As the first Mimblewimble implementation to go live, Beam bills itself as a scalable and confidential privacy coin which aims to give its users fuller control over personal data at no expense of performance.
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What is Beam?
Launched in early January 2019, Beam cryptocurrency is yet another representative of what a “new wave” of coins implementing Mimblewimble protocol as their main shtick. Together with the launch of its Grin which took place only a few days apart, Beam is a part of the effort to improve what its creators see as the shortcomings of the existing privacy coins such as Monero (XMR), Zcash (ZEC) and others:
- Stronger control over one’s privacy. The Beam’s competitors are seen as defining privacy as a model which does not make transactions private by default. In other words, users of these currencies users have to turn on privacy features if they do not want to see their transactions treated as public. With Beam, however, all transactions are treated as private by default, instead of being offered as an “option”. In words of the team behind the project, the users will be the only party capable of determining “which information will be available and to which parties, having complete control over his personal data in accordance to his will and applicable laws.”
- Privacy can be paired with the confidentiality model as an added value. The Beam introduces the concept of both confidential transactions (more on that below) and confidential assets. Its innate mechanisms support creation of multiple asset types, such as new currencies, real estate tokens, corporate debts etc., which can be subsequently exchanged with the help of the Beam platform.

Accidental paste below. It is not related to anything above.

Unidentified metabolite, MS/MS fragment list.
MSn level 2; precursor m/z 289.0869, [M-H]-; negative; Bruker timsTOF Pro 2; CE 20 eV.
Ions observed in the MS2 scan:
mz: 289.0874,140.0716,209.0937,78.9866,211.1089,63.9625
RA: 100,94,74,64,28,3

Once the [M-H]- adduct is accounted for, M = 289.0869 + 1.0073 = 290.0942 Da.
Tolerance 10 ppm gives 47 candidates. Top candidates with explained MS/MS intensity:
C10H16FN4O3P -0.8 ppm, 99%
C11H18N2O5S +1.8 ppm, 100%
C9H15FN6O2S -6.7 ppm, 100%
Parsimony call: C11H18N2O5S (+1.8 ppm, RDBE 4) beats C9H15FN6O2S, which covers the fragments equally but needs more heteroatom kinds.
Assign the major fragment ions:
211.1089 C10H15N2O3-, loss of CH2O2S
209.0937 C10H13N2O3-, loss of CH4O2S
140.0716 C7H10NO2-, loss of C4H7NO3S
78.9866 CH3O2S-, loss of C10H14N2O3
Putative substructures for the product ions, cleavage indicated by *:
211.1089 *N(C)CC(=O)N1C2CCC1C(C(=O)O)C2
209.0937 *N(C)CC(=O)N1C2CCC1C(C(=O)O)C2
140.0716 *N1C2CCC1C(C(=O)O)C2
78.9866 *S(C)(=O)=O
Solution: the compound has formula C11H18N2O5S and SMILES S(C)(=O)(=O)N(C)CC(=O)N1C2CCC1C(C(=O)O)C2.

- Beam will offer advanced scalability based on keeping its blockchain compact and lean. In addition to privacy, Beam aims to address the issue of scalability in order to secure the longevity of its “cryptoverse”. Transactions taking place with Beam are not supposed to create bloating of the blockchain. Its Mimblewimble protocol allows for the pruning of the old data which are considered irrelevant for the processing of the current transactions. This is supposed to reduce the computational overhead demands and improve the system’s overall scalability.